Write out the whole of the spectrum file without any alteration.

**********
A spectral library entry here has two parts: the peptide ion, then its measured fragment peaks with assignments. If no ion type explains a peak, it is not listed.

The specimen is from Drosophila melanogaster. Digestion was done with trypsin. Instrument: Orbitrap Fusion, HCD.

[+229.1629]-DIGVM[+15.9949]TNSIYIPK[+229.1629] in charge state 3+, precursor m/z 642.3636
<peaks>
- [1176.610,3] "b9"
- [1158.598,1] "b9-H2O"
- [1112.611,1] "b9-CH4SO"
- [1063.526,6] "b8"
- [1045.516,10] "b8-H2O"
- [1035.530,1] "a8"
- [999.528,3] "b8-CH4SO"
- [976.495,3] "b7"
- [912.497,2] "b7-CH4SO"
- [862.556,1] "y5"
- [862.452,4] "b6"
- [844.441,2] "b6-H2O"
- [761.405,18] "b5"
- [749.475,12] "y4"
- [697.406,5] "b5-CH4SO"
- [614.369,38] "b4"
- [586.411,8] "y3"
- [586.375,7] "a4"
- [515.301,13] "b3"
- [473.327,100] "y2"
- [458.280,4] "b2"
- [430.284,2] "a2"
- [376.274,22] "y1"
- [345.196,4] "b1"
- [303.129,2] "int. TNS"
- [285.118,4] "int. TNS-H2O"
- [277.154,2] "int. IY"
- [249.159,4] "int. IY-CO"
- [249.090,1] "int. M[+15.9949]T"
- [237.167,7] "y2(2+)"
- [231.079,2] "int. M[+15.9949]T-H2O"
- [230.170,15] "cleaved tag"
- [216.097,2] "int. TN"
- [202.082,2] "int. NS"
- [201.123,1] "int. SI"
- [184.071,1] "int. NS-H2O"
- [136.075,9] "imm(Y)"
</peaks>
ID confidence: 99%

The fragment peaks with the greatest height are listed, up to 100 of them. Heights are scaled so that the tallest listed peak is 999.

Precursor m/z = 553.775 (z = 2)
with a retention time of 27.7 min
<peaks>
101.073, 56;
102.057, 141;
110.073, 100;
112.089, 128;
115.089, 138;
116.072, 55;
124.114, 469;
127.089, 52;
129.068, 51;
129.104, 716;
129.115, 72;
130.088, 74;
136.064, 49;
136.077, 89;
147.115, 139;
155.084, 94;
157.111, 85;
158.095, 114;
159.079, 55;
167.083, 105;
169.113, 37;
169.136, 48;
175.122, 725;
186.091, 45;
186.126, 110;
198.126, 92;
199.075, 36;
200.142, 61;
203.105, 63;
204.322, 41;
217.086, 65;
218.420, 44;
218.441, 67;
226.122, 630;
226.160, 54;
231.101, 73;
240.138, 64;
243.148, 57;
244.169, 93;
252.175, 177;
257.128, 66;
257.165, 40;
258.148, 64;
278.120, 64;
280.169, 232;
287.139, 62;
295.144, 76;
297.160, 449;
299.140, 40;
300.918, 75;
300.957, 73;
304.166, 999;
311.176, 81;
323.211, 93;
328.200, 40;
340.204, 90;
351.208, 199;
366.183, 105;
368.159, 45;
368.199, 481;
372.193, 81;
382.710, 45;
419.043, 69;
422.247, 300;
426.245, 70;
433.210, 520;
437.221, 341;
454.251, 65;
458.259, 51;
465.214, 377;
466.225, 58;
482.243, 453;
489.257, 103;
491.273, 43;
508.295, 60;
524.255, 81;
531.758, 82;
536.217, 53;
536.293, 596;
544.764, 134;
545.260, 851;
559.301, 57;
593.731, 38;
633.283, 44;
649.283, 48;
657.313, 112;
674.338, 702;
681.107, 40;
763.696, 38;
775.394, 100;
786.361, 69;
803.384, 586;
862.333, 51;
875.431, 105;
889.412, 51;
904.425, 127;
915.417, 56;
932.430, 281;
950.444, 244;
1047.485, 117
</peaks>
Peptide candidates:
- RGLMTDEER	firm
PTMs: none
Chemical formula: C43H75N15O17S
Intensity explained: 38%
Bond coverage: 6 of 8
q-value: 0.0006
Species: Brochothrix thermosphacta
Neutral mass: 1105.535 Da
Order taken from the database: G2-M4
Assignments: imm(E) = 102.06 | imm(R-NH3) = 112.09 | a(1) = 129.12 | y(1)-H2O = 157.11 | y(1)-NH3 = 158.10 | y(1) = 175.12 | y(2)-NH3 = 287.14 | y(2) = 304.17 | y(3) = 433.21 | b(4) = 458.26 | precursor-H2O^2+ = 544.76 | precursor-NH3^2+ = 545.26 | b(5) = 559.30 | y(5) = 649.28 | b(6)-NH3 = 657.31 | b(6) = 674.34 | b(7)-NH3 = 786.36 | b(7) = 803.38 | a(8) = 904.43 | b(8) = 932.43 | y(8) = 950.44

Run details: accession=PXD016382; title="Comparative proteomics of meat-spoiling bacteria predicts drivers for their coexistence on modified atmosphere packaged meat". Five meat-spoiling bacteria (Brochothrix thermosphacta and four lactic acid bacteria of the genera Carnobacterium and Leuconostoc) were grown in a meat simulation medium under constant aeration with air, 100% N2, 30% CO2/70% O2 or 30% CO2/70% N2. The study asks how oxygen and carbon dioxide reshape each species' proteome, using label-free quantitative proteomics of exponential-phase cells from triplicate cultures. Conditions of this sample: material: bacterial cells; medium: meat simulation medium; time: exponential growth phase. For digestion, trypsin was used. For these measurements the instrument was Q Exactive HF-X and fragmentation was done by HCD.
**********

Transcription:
A spectral library entry here has two parts: the peptide ion, then its measured fragment peaks with assignments. If no ion type explains a peak, it is not listed.

The specimen is from Drosophila melanogaster. Digestion was done with trypsin. Instrument: Orbitrap Fusion, HCD.

[+229.1629]-DIGVM[+15.9949]TNSIYIPK[+229.1629] in charge state 3+, precursor m/z 642.3636
<peaks>
- [1176.610,3] "b9"
- [1158.598,1] "b9-H2O"
- [1112.611,1] "b9-CH4SO"
- [1063.526,6] "b8"
- [1045.516,10] "b8-H2O"
- [1035.530,1] "a8"
- [999.528,3] "b8-CH4SO"
- [976.495,3] "b7"
- [912.497,2] "b7-CH4SO"
- [862.556,1] "y5"
- [862.452,4] "b6"
- [844.441,2] "b6-H2O"
- [761.405,18] "b5"
- [749.475,12] "y4"
- [697.406,5] "b5-CH4SO"
- [614.369,38] "b4"
- [586.411,8] "y3"
- [586.375,7] "a4"
- [515.301,13] "b3"
- [473.327,100] "y2"
- [458.280,4] "b2"
- [430.284,2] "a2"
- [376.274,22] "y1"
- [345.196,4] "b1"
- [303.129,2] "int. TNS"
- [285.118,4] "int. TNS-H2O"
- [277.154,2] "int. IY"
- [249.159,4] "int. IY-CO"
- [249.090,1] "int. M[+15.9949]T"
- [237.167,7] "y2(2+)"
- [231.079,2] "int. M[+15.9949]T-H2O"
- [230.170,15] "cleaved tag"
- [216.097,2] "int. TN"
- [202.082,2] "int. NS"
- [201.123,1] "int. SI"
- [184.071,1] "int. NS-H2O"
- [136.075,9] "imm(Y)"
</peaks>
ID confidence: 99%

The fragment peaks with the greatest height are listed, up to 100 of them. Heights are scaled so that the tallest listed peak is 999.

Precursor m/z = 553.775 (z = 2)
with a retention time of 27.7 min
<peaks>
101.073, 56;
102.057, 141;
110.073, 100;
112.089, 128;
115.089, 138;
116.072, 55;
124.114, 469;
127.089, 52;
129.068, 51;
129.104, 716;
129.115, 72;
130.088, 74;
136.064, 49;
136.077, 89;
147.115, 139;
155.084, 94;
157.111, 85;
158.095, 114;
159.079, 55;
167.083, 105;
169.113, 37;
169.136, 48;
175.122, 725;
186.091, 45;
186.126, 110;
198.126, 92;
199.075, 36;
200.142, 61;
203.105, 63;
204.322, 41;
217.086, 65;
218.420, 44;
218.441, 67;
226.122, 630;
226.160, 54;
231.101, 73;
240.138, 64;
243.148, 57;
244.169, 93;
252.175, 177;
257.128, 66;
257.165, 40;
258.148, 64;
278.120, 64;
280.169, 232;
287.139, 62;
295.144, 76;
297.160, 449;
299.140, 40;
300.918, 75;
300.957, 73;
304.166, 999;
311.176, 81;
323.211, 93;
328.200, 40;
340.204, 90;
351.208, 199;
366.183, 105;
368.159, 45;
368.199, 481;
372.193, 81;
382.710, 45;
419.043, 69;
422.247, 300;
426.245, 70;
433.210, 520;
437.221, 341;
454.251, 65;
458.259, 51;
465.214, 377;
466.225, 58;
482.243, 453;
489.257, 103;
491.273, 43;
508.295, 60;
524.255, 81;
531.758, 82;
536.217, 53;
536.293, 596;
544.764, 134;
545.260, 851;
559.301, 57;
593.731, 38;
633.283, 44;
649.283, 48;
657.313, 112;
674.338, 702;
681.107, 40;
763.696, 38;
775.394, 100;
786.361, 69;
803.384, 586;
862.333, 51;
875.431, 105;
889.412, 51;
904.425, 127;
915.417, 56;
932.430, 281;
950.444, 244;
1047.485, 117
</peaks>
Peptide candidates:
- RGLMTDEER	firm
PTMs: none
Chemical formula: C43H75N15O17S
Intensity explained: 38%
Bond coverage: 6 of 8
q-value: 0.0006
Species: Brochothrix thermosphacta
Neutral mass: 1105.535 Da
Order taken from the database: G2-M4
Assignments: imm(E) = 102.06 | imm(R-NH3) = 112.09 | a(1) = 129.12 | y(1)-H2O = 157.11 | y(1)-NH3 = 158.10 | y(1) = 175.12 | y(2)-NH3 = 287.14 | y(2) = 304.17 | y(3) = 433.21 | b(4) = 458.26 | precursor-H2O^2+ = 544.76 | precursor-NH3^2+ = 545.26 | b(5) = 559.30 | y(5) = 649.28 | b(6)-NH3 = 657.31 | b(6) = 674.34 | b(7)-NH3 = 786.36 | b(7) = 803.38 | a(8) = 904.43 | b(8) = 932.43 | y(8) = 950.44

Run details: accession=PXD016382; title="Comparative proteomics of meat-spoiling bacteria predicts drivers for their coexistence on modified atmosphere packaged meat". Five meat-spoiling bacteria (Brochothrix thermosphacta and four lactic acid bacteria of the genera Carnobacterium and Leuconostoc) were grown in a meat simulation medium under constant aeration with air, 100% N2, 30% CO2/70% O2 or 30% CO2/70% N2. The study asks how oxygen and carbon dioxide reshape each species' proteome, using label-free quantitative proteomics of exponential-phase cells from triplicate cultures. Conditions of this sample: material: bacterial cells; medium: meat simulation medium; time: exponential growth phase. For digestion, trypsin was used. For these measurements the instrument was Q Exactive HF-X and fragmentation was done by HCD.